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3 Numbers Solo 401(k) Plan Owners Should Know

Aug. 21, 2015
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By Dmitriy Fomichenko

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The Solo 401(k) is a unique retirement plan structure in which the plan participant wears many hats. The plan is designed for self-employed individuals or small-business owners without any other full-time employees. The business owner is both the employer and also the only employee who qualifies to participate in the plan (although the owner’s spouse may also be able to participate). In a self-directed Solo 401(k), the plan owner is also the trustee and the plan administrator.

Because of this structure, the plan owner can enjoy great control and flexibility. However, it also comes with certain responsibilities. Solo 401(k) plan owners are responsible for keeping their plan in compliance with regulations. Here are some important numbers that plan owners need to keep in mind.

$250,000: Balance that triggers tax-filing requirement

Compared with a traditional 401(k) plan, a Solo 401(k) requires much less administrative effort. Plan owners are responsible for keeping records of all transactions. Typically, a Solo 401(k) plan owner is not required to file a tax return for the plan. However, this changes when the assets in the plan exceed $250,000.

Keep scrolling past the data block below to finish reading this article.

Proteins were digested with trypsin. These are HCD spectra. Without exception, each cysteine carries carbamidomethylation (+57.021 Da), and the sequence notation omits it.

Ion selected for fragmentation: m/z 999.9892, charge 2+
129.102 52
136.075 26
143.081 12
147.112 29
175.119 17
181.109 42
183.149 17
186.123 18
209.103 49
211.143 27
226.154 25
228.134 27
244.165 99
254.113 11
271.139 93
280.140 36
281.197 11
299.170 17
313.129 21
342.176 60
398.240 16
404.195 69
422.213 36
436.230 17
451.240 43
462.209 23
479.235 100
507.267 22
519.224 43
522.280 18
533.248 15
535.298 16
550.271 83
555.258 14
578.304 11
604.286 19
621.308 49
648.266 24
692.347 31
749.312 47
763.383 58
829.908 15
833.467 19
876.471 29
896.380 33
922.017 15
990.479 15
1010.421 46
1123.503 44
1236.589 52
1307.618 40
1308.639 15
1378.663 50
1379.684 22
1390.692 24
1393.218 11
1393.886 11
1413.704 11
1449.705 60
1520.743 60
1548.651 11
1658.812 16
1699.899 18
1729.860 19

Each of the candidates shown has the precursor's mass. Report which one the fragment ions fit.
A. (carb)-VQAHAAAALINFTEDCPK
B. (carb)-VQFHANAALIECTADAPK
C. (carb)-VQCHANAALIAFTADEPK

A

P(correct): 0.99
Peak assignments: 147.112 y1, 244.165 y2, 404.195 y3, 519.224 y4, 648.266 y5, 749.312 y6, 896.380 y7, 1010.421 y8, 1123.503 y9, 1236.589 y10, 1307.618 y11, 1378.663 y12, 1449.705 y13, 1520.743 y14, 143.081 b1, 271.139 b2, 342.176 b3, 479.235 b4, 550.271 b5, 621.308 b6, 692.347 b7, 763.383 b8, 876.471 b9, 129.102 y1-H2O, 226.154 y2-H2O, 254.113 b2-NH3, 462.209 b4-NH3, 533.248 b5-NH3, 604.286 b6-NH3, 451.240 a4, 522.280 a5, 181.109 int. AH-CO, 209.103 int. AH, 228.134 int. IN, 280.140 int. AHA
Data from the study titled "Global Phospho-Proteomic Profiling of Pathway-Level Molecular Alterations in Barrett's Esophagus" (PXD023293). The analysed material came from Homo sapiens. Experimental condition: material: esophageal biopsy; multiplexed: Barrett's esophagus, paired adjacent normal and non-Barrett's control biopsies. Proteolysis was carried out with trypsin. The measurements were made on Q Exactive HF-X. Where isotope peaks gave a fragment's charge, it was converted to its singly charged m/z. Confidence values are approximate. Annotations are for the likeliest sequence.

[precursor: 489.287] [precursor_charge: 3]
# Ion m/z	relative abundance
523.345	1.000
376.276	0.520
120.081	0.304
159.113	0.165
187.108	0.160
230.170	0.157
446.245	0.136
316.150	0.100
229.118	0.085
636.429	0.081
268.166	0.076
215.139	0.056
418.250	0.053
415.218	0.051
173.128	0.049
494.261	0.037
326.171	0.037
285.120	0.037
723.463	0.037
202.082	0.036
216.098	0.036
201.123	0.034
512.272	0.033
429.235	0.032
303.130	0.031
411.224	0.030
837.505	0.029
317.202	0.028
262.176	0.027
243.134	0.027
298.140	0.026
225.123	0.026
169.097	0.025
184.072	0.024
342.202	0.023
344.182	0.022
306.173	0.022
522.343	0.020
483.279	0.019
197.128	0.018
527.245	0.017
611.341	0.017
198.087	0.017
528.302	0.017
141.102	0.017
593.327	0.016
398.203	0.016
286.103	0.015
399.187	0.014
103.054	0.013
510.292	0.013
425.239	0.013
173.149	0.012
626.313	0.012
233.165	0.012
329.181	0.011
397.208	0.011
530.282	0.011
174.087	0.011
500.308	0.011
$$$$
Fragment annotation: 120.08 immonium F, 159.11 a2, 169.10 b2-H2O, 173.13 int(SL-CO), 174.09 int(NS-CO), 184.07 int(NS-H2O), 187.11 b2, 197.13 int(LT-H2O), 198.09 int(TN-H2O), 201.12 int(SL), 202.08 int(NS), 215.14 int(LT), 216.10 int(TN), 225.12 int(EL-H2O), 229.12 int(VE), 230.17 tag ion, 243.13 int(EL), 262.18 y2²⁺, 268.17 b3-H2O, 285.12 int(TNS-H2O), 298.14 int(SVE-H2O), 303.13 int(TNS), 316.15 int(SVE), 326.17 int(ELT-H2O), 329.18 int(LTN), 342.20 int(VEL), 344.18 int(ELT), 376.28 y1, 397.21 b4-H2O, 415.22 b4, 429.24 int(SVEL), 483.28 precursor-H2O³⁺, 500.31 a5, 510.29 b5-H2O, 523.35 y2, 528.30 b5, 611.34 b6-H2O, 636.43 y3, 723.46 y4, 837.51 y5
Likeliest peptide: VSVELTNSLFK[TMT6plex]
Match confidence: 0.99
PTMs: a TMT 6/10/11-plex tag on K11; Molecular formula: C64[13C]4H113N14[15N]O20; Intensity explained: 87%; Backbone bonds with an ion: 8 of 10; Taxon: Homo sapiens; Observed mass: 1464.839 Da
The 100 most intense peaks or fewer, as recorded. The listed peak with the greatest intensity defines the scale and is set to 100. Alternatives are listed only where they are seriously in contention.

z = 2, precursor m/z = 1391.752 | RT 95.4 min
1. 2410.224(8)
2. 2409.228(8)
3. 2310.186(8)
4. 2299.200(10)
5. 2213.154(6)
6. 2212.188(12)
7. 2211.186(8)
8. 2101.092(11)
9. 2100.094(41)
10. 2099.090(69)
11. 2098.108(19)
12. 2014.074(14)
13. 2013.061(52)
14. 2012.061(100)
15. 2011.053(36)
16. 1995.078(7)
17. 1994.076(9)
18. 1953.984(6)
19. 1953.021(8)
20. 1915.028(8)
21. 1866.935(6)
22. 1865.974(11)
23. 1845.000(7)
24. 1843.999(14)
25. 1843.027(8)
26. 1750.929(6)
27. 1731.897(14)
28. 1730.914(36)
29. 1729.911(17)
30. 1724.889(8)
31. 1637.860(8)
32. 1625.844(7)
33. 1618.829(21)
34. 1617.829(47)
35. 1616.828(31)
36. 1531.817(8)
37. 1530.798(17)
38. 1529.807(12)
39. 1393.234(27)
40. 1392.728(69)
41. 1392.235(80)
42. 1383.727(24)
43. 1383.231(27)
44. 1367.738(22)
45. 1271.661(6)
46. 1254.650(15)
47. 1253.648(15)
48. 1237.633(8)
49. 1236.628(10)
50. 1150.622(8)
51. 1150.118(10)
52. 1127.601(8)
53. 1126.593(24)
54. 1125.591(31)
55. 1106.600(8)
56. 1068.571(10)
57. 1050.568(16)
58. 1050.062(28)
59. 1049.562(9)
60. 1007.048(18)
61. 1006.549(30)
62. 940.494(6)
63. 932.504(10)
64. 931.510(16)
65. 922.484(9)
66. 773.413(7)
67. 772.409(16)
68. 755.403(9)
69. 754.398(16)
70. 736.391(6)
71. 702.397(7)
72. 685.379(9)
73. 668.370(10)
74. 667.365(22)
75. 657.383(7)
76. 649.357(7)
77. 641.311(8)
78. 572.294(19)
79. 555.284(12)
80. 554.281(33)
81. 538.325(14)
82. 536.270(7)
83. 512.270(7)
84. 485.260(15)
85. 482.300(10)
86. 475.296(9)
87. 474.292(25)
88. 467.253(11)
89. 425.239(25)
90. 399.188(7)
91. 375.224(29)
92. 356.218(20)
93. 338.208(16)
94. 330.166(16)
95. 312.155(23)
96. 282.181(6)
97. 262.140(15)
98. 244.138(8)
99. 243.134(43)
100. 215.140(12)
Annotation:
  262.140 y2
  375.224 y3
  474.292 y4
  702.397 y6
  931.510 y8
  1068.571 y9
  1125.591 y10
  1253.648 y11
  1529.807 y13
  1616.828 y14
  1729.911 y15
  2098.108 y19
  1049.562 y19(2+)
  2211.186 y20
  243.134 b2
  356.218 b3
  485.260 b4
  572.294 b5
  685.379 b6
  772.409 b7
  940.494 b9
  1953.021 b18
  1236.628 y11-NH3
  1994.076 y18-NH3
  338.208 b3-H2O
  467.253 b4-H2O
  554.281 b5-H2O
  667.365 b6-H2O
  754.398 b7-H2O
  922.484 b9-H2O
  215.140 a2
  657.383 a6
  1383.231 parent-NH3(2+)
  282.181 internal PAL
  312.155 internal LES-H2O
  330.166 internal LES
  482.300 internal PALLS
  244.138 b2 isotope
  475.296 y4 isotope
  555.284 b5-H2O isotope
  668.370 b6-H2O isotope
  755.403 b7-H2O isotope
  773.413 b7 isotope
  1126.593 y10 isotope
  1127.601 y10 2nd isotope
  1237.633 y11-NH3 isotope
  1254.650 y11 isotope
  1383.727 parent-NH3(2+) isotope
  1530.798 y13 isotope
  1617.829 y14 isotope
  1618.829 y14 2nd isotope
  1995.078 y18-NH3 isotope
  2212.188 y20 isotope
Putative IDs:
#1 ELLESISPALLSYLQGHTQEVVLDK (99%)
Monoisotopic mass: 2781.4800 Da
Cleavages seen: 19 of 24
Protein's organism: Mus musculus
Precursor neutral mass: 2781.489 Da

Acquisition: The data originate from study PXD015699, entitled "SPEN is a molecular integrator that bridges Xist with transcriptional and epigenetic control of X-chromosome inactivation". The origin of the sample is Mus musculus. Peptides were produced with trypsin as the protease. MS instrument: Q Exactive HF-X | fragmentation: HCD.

If the total value of a Solo 401(k) plan exceeds $250,000 at any time during a tax year, the plan administrator must file a return for the Solo 401(k) for that year. The good news is that filing isn’t very complicated. A Solo 401(k) plan administrator can simply file Form 5500-EZ with the IRS.

$50,000: Maximum that Solo 401(k) plan owners can borrow

A Solo 401(k) owner can borrow money from the plan at any time, for any reason. There is no complicated loan application process, and the interest rate on 401(k) loans is usually lower than for bank loans.

However, plan owners can borrow a maximum of $50,000 or 50% of their total account balance, whichever is less. The loan must also be repaid within five years. Plan owners must be aware of the loan limit and stay on top of their repayment schedule. If you fail to repay the loan properly, the loan may be treated as a withdrawal from the plan, and taxes and penalties may apply.

10%: Penalty rate for early withdrawal

Even though the Solo 401(k) is unique in many ways, it is still a “qualified” retirement plan under the tax code. Like other qualified plans, a Solo 401(k) is intended only for use as retirement savings. To discourage early withdrawal, there’s a 10% penalty on money taken out before age 59½, on top of the taxes due on the withdrawal. This is why most plan owners should to consider a Solo 401(k) early withdrawal only as a last resort. Withdrawals after age 59½ are still taxed, but there’s no additional penalty.

Image via iStock.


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